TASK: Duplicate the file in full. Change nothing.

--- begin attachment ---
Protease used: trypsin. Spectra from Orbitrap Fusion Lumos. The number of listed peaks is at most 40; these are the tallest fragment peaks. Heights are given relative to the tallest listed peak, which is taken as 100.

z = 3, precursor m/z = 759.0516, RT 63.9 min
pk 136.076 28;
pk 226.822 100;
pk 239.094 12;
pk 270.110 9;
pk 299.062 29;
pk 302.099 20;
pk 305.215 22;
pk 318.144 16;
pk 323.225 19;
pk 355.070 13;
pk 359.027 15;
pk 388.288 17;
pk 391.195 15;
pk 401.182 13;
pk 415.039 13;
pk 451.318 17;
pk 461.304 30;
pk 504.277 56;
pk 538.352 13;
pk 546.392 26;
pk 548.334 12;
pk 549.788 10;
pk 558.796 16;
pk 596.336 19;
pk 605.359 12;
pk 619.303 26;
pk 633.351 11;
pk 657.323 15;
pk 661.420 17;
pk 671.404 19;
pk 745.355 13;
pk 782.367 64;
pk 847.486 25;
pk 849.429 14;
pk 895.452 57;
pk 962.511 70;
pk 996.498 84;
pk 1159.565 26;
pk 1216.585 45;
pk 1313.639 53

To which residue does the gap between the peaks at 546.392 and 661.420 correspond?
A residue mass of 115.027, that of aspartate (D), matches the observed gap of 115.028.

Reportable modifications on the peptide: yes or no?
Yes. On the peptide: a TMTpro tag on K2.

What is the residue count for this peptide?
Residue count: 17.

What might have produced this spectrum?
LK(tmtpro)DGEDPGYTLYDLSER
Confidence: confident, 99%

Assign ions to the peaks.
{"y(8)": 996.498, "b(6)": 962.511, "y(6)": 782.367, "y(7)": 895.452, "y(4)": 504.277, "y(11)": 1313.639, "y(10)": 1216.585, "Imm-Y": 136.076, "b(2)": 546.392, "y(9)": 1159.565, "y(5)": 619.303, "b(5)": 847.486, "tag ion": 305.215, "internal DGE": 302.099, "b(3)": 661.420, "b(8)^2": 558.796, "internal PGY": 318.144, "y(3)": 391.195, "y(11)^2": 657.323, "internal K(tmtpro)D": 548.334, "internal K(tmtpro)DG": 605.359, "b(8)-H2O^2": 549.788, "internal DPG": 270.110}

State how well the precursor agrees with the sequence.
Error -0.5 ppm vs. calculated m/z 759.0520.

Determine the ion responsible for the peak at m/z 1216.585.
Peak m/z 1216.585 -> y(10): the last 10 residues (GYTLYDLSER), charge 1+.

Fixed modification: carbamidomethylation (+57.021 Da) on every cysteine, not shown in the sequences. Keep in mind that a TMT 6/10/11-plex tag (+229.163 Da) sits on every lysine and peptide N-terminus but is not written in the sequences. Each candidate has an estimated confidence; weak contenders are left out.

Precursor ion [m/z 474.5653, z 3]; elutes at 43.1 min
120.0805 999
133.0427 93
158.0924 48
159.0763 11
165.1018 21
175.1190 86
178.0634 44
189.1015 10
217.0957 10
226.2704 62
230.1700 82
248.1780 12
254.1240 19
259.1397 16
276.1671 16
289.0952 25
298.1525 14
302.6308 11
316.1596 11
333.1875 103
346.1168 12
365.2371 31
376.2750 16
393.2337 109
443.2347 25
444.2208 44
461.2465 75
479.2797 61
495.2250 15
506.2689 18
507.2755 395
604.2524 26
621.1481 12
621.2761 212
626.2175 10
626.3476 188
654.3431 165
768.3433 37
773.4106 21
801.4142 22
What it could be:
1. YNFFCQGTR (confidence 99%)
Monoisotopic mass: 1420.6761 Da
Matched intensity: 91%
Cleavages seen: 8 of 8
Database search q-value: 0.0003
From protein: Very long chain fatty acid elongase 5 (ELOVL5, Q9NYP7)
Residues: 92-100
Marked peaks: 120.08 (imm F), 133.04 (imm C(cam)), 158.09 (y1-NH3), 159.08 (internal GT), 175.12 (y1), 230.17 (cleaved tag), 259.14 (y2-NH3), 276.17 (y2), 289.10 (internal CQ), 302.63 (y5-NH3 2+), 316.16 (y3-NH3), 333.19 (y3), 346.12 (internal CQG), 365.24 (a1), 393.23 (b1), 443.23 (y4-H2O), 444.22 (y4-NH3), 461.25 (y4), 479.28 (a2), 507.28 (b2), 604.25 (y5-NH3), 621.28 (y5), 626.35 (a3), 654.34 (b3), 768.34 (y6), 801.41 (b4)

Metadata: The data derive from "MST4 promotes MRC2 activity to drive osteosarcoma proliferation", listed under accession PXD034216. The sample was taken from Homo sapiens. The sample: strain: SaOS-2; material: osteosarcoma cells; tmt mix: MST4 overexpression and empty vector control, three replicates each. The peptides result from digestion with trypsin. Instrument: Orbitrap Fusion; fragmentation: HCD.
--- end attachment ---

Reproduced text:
Protease used: trypsin. Spectra from Orbitrap Fusion Lumos. The number of listed peaks is at most 40; these are the tallest fragment peaks. Heights are given relative to the tallest listed peak, which is taken as 100.

z = 3, precursor m/z = 759.0516, RT 63.9 min
pk 136.076 28;
pk 226.822 100;
pk 239.094 12;
pk 270.110 9;
pk 299.062 29;
pk 302.099 20;
pk 305.215 22;
pk 318.144 16;
pk 323.225 19;
pk 355.070 13;
pk 359.027 15;
pk 388.288 17;
pk 391.195 15;
pk 401.182 13;
pk 415.039 13;
pk 451.318 17;
pk 461.304 30;
pk 504.277 56;
pk 538.352 13;
pk 546.392 26;
pk 548.334 12;
pk 549.788 10;
pk 558.796 16;
pk 596.336 19;
pk 605.359 12;
pk 619.303 26;
pk 633.351 11;
pk 657.323 15;
pk 661.420 17;
pk 671.404 19;
pk 745.355 13;
pk 782.367 64;
pk 847.486 25;
pk 849.429 14;
pk 895.452 57;
pk 962.511 70;
pk 996.498 84;
pk 1159.565 26;
pk 1216.585 45;
pk 1313.639 53

To which residue does the gap between the peaks at 546.392 and 661.420 correspond?
A residue mass of 115.027, that of aspartate (D), matches the observed gap of 115.028.

Reportable modifications on the peptide: yes or no?
Yes. On the peptide: a TMTpro tag on K2.

What is the residue count for this peptide?
Residue count: 17.

What might have produced this spectrum?
LK(tmtpro)DGEDPGYTLYDLSER
Confidence: confident, 99%

Assign ions to the peaks.
{"y(8)": 996.498, "b(6)": 962.511, "y(6)": 782.367, "y(7)": 895.452, "y(4)": 504.277, "y(11)": 1313.639, "y(10)": 1216.585, "Imm-Y": 136.076, "b(2)": 546.392, "y(9)": 1159.565, "y(5)": 619.303, "b(5)": 847.486, "tag ion": 305.215, "internal DGE": 302.099, "b(3)": 661.420, "b(8)^2": 558.796, "internal PGY": 318.144, "y(3)": 391.195, "y(11)^2": 657.323, "internal K(tmtpro)D": 548.334, "internal K(tmtpro)DG": 605.359, "b(8)-H2O^2": 549.788, "internal DPG": 270.110}

State how well the precursor agrees with the sequence.
Error -0.5 ppm vs. calculated m/z 759.0520.

Determine the ion responsible for the peak at m/z 1216.585.
Peak m/z 1216.585 -> y(10): the last 10 residues (GYTLYDLSER), charge 1+.

Fixed modification: carbamidomethylation (+57.021 Da) on every cysteine, not shown in the sequences. Keep in mind that a TMT 6/10/11-plex tag (+229.163 Da) sits on every lysine and peptide N-terminus but is not written in the sequences. Each candidate has an estimated confidence; weak contenders are left out.

Precursor ion [m/z 474.5653, z 3]; elutes at 43.1 min
120.0805 999
133.0427 93
158.0924 48
159.0763 11
165.1018 21
175.1190 86
178.0634 44
189.1015 10
217.0957 10
226.2704 62
230.1700 82
248.1780 12
254.1240 19
259.1397 16
276.1671 16
289.0952 25
298.1525 14
302.6308 11
316.1596 11
333.1875 103
346.1168 12
365.2371 31
376.2750 16
393.2337 109
443.2347 25
444.2208 44
461.2465 75
479.2797 61
495.2250 15
506.2689 18
507.2755 395
604.2524 26
621.1481 12
621.2761 212
626.2175 10
626.3476 188
654.3431 165
768.3433 37
773.4106 21
801.4142 22
What it could be:
1. YNFFCQGTR (confidence 99%)
Monoisotopic mass: 1420.6761 Da
Matched intensity: 91%
Cleavages seen: 8 of 8
Database search q-value: 0.0003
From protein: Very long chain fatty acid elongase 5 (ELOVL5, Q9NYP7)
Residues: 92-100
Marked peaks: 120.08 (imm F), 133.04 (imm C(cam)), 158.09 (y1-NH3), 159.08 (internal GT), 175.12 (y1), 230.17 (cleaved tag), 259.14 (y2-NH3), 276.17 (y2), 289.10 (internal CQ), 302.63 (y5-NH3 2+), 316.16 (y3-NH3), 333.19 (y3), 346.12 (internal CQG), 365.24 (a1), 393.23 (b1), 443.23 (y4-H2O), 444.22 (y4-NH3), 461.25 (y4), 479.28 (a2), 507.28 (b2), 604.25 (y5-NH3), 621.28 (y5), 626.35 (a3), 654.34 (b3), 768.34 (y6), 801.41 (b4)

Metadata: The data derive from "MST4 promotes MRC2 activity to drive osteosarcoma proliferation", listed under accession PXD034216. The sample was taken from Homo sapiens. The sample: strain: SaOS-2; material: osteosarcoma cells; tmt mix: MST4 overexpression and empty vector control, three replicates each. The peptides result from digestion with trypsin. Instrument: Orbitrap Fusion; fragmentation: HCD.